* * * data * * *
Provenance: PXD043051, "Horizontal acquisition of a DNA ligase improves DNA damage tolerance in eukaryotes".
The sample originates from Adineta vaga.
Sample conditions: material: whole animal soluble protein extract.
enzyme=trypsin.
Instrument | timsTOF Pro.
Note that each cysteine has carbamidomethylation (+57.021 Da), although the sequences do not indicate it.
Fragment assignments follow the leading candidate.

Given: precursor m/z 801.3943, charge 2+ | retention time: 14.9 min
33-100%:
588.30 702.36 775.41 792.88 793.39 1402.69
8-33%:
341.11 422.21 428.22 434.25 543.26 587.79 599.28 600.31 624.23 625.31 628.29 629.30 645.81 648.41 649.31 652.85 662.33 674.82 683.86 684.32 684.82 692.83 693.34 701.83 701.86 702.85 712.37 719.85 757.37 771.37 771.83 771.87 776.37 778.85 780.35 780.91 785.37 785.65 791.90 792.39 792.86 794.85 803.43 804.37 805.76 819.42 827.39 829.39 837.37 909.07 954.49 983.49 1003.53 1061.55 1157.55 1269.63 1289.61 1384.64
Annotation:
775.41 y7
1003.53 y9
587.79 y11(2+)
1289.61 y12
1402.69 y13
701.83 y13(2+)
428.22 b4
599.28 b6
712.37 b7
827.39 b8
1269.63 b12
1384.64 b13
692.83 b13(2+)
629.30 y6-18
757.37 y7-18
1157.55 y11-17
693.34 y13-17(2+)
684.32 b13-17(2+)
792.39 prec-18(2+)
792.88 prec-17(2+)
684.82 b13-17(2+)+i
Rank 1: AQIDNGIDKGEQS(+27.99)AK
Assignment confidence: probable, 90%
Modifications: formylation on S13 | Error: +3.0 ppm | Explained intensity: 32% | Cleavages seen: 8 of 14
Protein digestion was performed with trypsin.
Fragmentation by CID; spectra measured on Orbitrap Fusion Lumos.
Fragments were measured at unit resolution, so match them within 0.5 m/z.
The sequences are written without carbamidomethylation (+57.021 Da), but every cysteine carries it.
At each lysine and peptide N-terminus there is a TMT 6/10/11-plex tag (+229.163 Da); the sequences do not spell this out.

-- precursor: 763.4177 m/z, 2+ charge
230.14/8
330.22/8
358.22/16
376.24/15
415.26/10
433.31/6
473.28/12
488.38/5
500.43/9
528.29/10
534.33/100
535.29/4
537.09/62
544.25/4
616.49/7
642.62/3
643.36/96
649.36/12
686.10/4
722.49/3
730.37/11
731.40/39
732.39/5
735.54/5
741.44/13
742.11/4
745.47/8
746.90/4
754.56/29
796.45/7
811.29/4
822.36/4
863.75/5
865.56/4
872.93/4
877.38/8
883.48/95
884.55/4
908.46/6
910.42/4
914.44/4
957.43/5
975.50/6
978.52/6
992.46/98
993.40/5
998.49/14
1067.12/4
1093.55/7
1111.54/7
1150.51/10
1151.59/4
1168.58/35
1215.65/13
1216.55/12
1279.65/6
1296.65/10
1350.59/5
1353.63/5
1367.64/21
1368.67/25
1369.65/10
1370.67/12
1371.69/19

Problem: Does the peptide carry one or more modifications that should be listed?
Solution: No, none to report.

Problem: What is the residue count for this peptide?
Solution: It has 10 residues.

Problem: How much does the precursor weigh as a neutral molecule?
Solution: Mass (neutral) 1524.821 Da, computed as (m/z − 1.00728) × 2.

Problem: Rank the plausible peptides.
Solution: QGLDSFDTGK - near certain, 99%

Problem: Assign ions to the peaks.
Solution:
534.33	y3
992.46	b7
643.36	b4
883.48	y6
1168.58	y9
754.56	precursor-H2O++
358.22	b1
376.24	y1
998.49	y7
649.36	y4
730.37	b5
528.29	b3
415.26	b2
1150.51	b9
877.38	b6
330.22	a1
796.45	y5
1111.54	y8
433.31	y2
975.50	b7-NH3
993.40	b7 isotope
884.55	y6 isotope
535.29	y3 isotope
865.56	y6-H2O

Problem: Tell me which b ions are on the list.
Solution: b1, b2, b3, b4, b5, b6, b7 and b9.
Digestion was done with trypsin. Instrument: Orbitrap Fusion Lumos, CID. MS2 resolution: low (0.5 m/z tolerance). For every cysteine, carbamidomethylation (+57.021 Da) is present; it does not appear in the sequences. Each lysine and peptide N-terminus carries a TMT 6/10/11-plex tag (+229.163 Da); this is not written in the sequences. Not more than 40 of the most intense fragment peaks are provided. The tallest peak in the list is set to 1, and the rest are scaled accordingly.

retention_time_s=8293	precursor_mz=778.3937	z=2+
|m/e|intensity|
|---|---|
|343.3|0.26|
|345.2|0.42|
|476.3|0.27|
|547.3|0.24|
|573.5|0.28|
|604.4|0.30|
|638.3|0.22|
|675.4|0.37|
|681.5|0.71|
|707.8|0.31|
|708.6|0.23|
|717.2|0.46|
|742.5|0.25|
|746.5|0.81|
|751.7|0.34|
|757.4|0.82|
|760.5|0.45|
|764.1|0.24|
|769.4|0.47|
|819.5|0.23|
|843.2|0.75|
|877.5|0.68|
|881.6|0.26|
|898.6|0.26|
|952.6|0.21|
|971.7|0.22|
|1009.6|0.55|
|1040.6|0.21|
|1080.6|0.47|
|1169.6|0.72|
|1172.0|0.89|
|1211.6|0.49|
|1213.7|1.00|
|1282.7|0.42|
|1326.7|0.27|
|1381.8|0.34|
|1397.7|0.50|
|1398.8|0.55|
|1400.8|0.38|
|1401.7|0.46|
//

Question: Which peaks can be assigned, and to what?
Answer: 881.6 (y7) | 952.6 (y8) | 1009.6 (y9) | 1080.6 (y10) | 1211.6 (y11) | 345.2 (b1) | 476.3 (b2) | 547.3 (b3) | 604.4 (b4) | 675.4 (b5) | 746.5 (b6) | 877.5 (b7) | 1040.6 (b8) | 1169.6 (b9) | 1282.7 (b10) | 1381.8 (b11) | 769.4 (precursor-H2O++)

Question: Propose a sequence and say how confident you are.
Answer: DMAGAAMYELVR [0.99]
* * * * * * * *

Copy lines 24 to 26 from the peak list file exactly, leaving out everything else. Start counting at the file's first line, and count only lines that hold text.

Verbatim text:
1269.63 b12
1384.64 b13
692.83 b13(2+)